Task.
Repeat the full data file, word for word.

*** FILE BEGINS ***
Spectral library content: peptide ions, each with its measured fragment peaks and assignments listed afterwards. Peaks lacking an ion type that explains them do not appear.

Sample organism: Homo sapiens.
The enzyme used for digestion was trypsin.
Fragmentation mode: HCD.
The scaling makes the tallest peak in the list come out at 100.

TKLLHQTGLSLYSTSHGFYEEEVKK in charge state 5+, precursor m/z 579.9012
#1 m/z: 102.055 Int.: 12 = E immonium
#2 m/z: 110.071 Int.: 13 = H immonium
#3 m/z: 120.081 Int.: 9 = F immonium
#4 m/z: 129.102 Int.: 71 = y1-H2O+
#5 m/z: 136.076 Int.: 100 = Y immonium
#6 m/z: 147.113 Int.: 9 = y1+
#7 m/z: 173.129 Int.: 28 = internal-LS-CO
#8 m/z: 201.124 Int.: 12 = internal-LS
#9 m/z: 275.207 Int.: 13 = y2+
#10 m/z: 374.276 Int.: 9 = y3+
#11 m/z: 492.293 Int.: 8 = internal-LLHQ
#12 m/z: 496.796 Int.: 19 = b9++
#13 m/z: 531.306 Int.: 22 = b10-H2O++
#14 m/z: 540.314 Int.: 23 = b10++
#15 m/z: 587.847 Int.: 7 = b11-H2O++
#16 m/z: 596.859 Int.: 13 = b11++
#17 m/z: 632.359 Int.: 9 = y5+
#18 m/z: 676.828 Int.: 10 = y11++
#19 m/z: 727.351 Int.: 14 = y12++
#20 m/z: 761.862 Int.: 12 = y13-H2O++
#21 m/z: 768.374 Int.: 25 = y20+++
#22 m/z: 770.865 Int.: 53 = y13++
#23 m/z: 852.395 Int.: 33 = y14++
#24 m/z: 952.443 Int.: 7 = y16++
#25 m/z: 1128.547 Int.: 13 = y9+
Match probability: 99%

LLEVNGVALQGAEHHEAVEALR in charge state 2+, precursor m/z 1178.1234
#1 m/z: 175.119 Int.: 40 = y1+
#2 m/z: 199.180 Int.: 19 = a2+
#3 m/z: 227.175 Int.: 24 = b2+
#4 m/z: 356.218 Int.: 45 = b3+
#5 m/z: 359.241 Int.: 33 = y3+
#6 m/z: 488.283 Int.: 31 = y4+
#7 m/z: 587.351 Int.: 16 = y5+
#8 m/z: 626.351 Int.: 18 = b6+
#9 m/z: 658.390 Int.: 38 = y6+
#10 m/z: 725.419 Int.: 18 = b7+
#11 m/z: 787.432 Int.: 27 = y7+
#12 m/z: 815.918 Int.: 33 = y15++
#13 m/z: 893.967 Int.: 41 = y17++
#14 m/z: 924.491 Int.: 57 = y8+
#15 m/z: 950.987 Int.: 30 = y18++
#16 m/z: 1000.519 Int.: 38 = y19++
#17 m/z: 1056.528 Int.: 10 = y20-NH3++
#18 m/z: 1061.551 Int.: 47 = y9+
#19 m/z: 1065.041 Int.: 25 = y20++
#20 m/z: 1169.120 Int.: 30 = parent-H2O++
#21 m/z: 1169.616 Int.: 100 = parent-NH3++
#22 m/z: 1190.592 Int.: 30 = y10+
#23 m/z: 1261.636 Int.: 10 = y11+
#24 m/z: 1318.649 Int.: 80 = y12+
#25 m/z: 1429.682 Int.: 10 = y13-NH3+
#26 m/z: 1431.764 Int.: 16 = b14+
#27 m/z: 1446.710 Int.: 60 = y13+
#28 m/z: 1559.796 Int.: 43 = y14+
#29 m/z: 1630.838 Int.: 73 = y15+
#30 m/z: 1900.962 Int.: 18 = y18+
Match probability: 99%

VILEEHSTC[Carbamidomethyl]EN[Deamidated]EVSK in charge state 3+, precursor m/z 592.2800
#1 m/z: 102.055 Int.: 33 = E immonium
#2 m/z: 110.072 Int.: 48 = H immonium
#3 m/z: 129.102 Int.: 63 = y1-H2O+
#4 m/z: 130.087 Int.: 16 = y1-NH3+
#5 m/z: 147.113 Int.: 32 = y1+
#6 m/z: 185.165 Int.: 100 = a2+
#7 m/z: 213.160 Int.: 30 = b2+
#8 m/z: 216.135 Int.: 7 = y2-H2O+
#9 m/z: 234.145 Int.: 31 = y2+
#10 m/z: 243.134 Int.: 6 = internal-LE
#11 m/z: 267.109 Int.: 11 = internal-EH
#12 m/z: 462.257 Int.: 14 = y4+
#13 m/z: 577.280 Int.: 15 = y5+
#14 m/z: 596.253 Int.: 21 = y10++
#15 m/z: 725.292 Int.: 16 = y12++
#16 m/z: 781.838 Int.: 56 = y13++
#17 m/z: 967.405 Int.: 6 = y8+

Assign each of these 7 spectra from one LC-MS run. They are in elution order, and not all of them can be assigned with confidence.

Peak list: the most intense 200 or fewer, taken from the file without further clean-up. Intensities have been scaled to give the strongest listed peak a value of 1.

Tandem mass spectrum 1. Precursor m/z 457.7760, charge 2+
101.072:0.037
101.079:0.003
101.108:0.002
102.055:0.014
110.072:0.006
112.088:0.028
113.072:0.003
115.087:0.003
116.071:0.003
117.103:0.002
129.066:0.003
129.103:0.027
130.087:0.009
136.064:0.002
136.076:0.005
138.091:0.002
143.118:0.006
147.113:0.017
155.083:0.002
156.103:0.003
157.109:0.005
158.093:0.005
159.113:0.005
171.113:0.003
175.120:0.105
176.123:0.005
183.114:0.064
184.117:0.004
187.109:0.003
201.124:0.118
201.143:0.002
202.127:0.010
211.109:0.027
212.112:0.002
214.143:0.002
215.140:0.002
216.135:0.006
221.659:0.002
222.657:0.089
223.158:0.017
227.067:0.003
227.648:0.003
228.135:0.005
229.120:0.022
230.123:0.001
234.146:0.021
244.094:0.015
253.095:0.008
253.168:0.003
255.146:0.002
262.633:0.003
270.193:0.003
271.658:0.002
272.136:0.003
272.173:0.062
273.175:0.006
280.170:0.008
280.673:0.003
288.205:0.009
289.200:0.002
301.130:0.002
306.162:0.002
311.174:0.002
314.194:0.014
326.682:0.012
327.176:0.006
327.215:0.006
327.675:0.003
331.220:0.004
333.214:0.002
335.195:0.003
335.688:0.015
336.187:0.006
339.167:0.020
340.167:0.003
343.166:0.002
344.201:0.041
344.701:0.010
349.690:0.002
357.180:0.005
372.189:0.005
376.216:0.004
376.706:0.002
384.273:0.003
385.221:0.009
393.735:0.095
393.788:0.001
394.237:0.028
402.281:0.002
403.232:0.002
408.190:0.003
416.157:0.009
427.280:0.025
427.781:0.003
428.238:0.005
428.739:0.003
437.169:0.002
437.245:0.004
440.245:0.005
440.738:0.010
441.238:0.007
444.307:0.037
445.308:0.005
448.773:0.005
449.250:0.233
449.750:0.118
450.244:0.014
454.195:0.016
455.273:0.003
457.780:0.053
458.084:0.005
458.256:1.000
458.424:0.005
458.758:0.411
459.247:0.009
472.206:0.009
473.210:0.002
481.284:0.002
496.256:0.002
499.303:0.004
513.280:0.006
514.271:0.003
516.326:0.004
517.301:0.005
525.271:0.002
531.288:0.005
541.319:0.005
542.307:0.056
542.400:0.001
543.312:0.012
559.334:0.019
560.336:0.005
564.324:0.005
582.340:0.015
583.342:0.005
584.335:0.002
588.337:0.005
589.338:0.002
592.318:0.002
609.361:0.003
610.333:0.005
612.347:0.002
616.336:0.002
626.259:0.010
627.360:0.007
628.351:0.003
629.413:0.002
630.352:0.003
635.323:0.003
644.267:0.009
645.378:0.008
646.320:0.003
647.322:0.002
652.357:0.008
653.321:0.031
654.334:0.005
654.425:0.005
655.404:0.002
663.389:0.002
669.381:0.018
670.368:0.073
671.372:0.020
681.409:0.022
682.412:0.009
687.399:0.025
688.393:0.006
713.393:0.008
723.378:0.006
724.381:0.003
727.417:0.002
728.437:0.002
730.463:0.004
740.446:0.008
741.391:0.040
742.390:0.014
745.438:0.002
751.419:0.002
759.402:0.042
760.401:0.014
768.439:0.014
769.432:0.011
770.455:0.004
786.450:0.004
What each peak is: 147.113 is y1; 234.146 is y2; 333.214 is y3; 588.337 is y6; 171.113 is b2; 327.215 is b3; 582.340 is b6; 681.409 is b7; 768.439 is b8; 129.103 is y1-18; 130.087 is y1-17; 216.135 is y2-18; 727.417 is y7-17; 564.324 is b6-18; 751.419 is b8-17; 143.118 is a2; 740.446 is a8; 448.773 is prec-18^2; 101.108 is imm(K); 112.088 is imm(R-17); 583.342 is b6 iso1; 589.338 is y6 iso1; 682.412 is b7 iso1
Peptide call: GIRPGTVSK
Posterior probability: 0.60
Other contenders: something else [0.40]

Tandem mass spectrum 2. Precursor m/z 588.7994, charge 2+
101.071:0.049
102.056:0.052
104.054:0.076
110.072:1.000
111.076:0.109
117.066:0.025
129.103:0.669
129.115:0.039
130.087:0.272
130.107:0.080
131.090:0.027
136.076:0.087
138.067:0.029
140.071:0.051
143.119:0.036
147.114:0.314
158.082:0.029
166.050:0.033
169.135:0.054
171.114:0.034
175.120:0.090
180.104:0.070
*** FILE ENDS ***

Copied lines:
Spectral library content: peptide ions, each with its measured fragment peaks and assignments listed afterwards. Peaks lacking an ion type that explains them do not appear.

Sample organism: Homo sapiens.
The enzyme used for digestion was trypsin.
Fragmentation mode: HCD.
The scaling makes the tallest peak in the list come out at 100.

TKLLHQTGLSLYSTSHGFYEEEVKK in charge state 5+, precursor m/z 579.9012
#1 m/z: 102.055 Int.: 12 = E immonium
#2 m/z: 110.071 Int.: 13 = H immonium
#3 m/z: 120.081 Int.: 9 = F immonium
#4 m/z: 129.102 Int.: 71 = y1-H2O+
#5 m/z: 136.076 Int.: 100 = Y immonium
#6 m/z: 147.113 Int.: 9 = y1+
#7 m/z: 173.129 Int.: 28 = internal-LS-CO
#8 m/z: 201.124 Int.: 12 = internal-LS
#9 m/z: 275.207 Int.: 13 = y2+
#10 m/z: 374.276 Int.: 9 = y3+
#11 m/z: 492.293 Int.: 8 = internal-LLHQ
#12 m/z: 496.796 Int.: 19 = b9++
#13 m/z: 531.306 Int.: 22 = b10-H2O++
#14 m/z: 540.314 Int.: 23 = b10++
#15 m/z: 587.847 Int.: 7 = b11-H2O++
#16 m/z: 596.859 Int.: 13 = b11++
#17 m/z: 632.359 Int.: 9 = y5+
#18 m/z: 676.828 Int.: 10 = y11++
#19 m/z: 727.351 Int.: 14 = y12++
#20 m/z: 761.862 Int.: 12 = y13-H2O++
#21 m/z: 768.374 Int.: 25 = y20+++
#22 m/z: 770.865 Int.: 53 = y13++
#23 m/z: 852.395 Int.: 33 = y14++
#24 m/z: 952.443 Int.: 7 = y16++
#25 m/z: 1128.547 Int.: 13 = y9+
Match probability: 99%

LLEVNGVALQGAEHHEAVEALR in charge state 2+, precursor m/z 1178.1234
#1 m/z: 175.119 Int.: 40 = y1+
#2 m/z: 199.180 Int.: 19 = a2+
#3 m/z: 227.175 Int.: 24 = b2+
#4 m/z: 356.218 Int.: 45 = b3+
#5 m/z: 359.241 Int.: 33 = y3+
#6 m/z: 488.283 Int.: 31 = y4+
#7 m/z: 587.351 Int.: 16 = y5+
#8 m/z: 626.351 Int.: 18 = b6+
#9 m/z: 658.390 Int.: 38 = y6+
#10 m/z: 725.419 Int.: 18 = b7+
#11 m/z: 787.432 Int.: 27 = y7+
#12 m/z: 815.918 Int.: 33 = y15++
#13 m/z: 893.967 Int.: 41 = y17++
#14 m/z: 924.491 Int.: 57 = y8+
#15 m/z: 950.987 Int.: 30 = y18++
#16 m/z: 1000.519 Int.: 38 = y19++
#17 m/z: 1056.528 Int.: 10 = y20-NH3++
#18 m/z: 1061.551 Int.: 47 = y9+
#19 m/z: 1065.041 Int.: 25 = y20++
#20 m/z: 1169.120 Int.: 30 = parent-H2O++
#21 m/z: 1169.616 Int.: 100 = parent-NH3++
#22 m/z: 1190.592 Int.: 30 = y10+
#23 m/z: 1261.636 Int.: 10 = y11+
#24 m/z: 1318.649 Int.: 80 = y12+
#25 m/z: 1429.682 Int.: 10 = y13-NH3+
#26 m/z: 1431.764 Int.: 16 = b14+
#27 m/z: 1446.710 Int.: 60 = y13+
#28 m/z: 1559.796 Int.: 43 = y14+
#29 m/z: 1630.838 Int.: 73 = y15+
#30 m/z: 1900.962 Int.: 18 = y18+
Match probability: 99%

VILEEHSTC[Carbamidomethyl]EN[Deamidated]EVSK in charge state 3+, precursor m/z 592.2800
#1 m/z: 102.055 Int.: 33 = E immonium
#2 m/z: 110.072 Int.: 48 = H immonium
#3 m/z: 129.102 Int.: 63 = y1-H2O+
#4 m/z: 130.087 Int.: 16 = y1-NH3+
#5 m/z: 147.113 Int.: 32 = y1+
#6 m/z: 185.165 Int.: 100 = a2+
#7 m/z: 213.160 Int.: 30 = b2+
#8 m/z: 216.135 Int.: 7 = y2-H2O+
#9 m/z: 234.145 Int.: 31 = y2+
#10 m/z: 243.134 Int.: 6 = internal-LE
#11 m/z: 267.109 Int.: 11 = internal-EH
#12 m/z: 462.257 Int.: 14 = y4+
#13 m/z: 577.280 Int.: 15 = y5+
#14 m/z: 596.253 Int.: 21 = y10++
#15 m/z: 725.292 Int.: 16 = y12++
#16 m/z: 781.838 Int.: 56 = y13++
#17 m/z: 967.405 Int.: 6 = y8+

Assign each of these 7 spectra from one LC-MS run. They are in elution order, and not all of them can be assigned with confidence.

Peak list: the most intense 200 or fewer, taken from the file without further clean-up. Intensities have been scaled to give the strongest listed peak a value of 1.

Tandem mass spectrum 1. Precursor m/z 457.7760, charge 2+
101.072:0.037
101.079:0.003
101.108:0.002
102.055:0.014
110.072:0.006
112.088:0.028
113.072:0.003
115.087:0.003
116.071:0.003
117.103:0.002
129.066:0.003
129.103:0.027
130.087:0.009
136.064:0.002
136.076:0.005
138.091:0.002
143.118:0.006
147.113:0.017
155.083:0.002
156.103:0.003
157.109:0.005
158.093:0.005
159.113:0.005
171.113:0.003
175.120:0.105
176.123:0.005
183.114:0.064
184.117:0.004
187.109:0.003
201.124:0.118
201.143:0.002
202.127:0.010
211.109:0.027
212.112:0.002
214.143:0.002
215.140:0.002
216.135:0.006
221.659:0.002
222.657:0.089
223.158:0.017
227.067:0.003
227.648:0.003
228.135:0.005
229.120:0.022
230.123:0.001
234.146:0.021
244.094:0.015
253.095:0.008
253.168:0.003
255.146:0.002
262.633:0.003
270.193:0.003
271.658:0.002
272.136:0.003
272.173:0.062
273.175:0.006
280.170:0.008
280.673:0.003
288.205:0.009
289.200:0.002
301.130:0.002
306.162:0.002
311.174:0.002
314.194:0.014
326.682:0.012
327.176:0.006
327.215:0.006
327.675:0.003
331.220:0.004
333.214:0.002
335.195:0.003
335.688:0.015
336.187:0.006
339.167:0.020
340.167:0.003
343.166:0.002
344.201:0.041
344.701:0.010
349.690:0.002
357.180:0.005
372.189:0.005
376.216:0.004
376.706:0.002
384.273:0.003
385.221:0.009
393.735:0.095
393.788:0.001
394.237:0.028
402.281:0.002
403.232:0.002
408.190:0.003
416.157:0.009
427.280:0.025
427.781:0.003
428.238:0.005
428.739:0.003
437.169:0.002
437.245:0.004
440.245:0.005
440.738:0.010
441.238:0.007
444.307:0.037
445.308:0.005
448.773:0.005
449.250:0.233
449.750:0.118
450.244:0.014
454.195:0.016
455.273:0.003
457.780:0.053
458.084:0.005
458.256:1.000
458.424:0.005
458.758:0.411
459.247:0.009
472.206:0.009
473.210:0.002
481.284:0.002
496.256:0.002
499.303:0.004
513.280:0.006
514.271:0.003
516.326:0.004
517.301:0.005
525.271:0.002
531.288:0.005
541.319:0.005
542.307:0.056
542.400:0.001
543.312:0.012
559.334:0.019
560.336:0.005
564.324:0.005
582.340:0.015
583.342:0.005
584.335:0.002
588.337:0.005
589.338:0.002
592.318:0.002
609.361:0.003
610.333:0.005
612.347:0.002
616.336:0.002
626.259:0.010
627.360:0.007
628.351:0.003
629.413:0.002
630.352:0.003
635.323:0.003
644.267:0.009
645.378:0.008
646.320:0.003
647.322:0.002
652.357:0.008
653.321:0.031
654.334:0.005
654.425:0.005
655.404:0.002
663.389:0.002
669.381:0.018
670.368:0.073
671.372:0.020
681.409:0.022
682.412:0.009
687.399:0.025
688.393:0.006
713.393:0.008
723.378:0.006
724.381:0.003
727.417:0.002
728.437:0.002
730.463:0.004
740.446:0.008
741.391:0.040
742.390:0.014
745.438:0.002
751.419:0.002
759.402:0.042
760.401:0.014
768.439:0.014
769.432:0.011
770.455:0.004
786.450:0.004
What each peak is: 147.113 is y1; 234.146 is y2; 333.214 is y3; 588.337 is y6; 171.113 is b2; 327.215 is b3; 582.340 is b6; 681.409 is b7; 768.439 is b8; 129.103 is y1-18; 130.087 is y1-17; 216.135 is y2-18; 727.417 is y7-17; 564.324 is b6-18; 751.419 is b8-17; 143.118 is a2; 740.446 is a8; 448.773 is prec-18^2; 101.108 is imm(K); 112.088 is imm(R-17); 583.342 is b6 iso1; 589.338 is y6 iso1; 682.412 is b7 iso1
Peptide call: GIRPGTVSK
Posterior probability: 0.60
Other contenders: something else [0.40]

Tandem mass spectrum 2. Precursor m/z 588.7994, charge 2+
101.071:0.049
102.056:0.052
104.054:0.076
110.072:1.000
111.076:0.109
117.066:0.025
129.103:0.669
129.115:0.039
130.087:0.272
130.107:0.080
131.090:0.027
136.076:0.087
138.067:0.029
140.071:0.051
143.119:0.036
147.114:0.314
158.082:0.029
166.050:0.033
169.135:0.054
171.114:0.034
175.120:0.090
180.104:0.070